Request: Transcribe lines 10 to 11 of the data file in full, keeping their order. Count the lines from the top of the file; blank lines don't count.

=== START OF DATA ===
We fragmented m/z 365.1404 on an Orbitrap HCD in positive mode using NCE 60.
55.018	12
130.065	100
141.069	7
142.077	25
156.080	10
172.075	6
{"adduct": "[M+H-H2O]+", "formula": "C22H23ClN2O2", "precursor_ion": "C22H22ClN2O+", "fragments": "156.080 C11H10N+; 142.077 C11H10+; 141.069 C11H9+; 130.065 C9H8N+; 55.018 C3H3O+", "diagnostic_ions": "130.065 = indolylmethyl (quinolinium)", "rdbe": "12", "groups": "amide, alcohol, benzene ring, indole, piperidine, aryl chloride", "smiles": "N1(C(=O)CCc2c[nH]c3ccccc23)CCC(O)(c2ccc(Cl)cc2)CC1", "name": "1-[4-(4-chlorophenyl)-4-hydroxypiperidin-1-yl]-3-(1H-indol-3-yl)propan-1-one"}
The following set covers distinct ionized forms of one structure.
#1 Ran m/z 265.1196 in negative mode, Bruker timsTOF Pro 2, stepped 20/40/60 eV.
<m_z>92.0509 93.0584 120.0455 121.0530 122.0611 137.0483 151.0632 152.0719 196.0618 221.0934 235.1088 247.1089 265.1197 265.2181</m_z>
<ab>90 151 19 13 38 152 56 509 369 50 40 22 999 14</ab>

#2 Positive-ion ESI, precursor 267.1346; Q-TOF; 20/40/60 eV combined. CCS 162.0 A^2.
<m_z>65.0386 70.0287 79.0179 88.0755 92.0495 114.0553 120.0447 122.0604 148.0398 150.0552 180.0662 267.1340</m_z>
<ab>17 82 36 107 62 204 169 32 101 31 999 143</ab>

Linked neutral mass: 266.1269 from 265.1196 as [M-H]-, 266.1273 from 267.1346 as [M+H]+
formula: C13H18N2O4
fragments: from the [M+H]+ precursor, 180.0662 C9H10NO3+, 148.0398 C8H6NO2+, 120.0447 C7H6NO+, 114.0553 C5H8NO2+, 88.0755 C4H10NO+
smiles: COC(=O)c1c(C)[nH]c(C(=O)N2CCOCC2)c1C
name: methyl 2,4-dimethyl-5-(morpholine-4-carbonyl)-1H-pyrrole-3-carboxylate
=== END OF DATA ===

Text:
#1 Ran m/z 265.1196 in negative mode, Bruker timsTOF Pro 2, stepped 20/40/60 eV.
<m_z>92.0509 93.0584 120.0455 121.0530 122.0611 137.0483 151.0632 152.0719 196.0618 221.0934 235.1088 247.1089 265.1197 265.2181</m_z>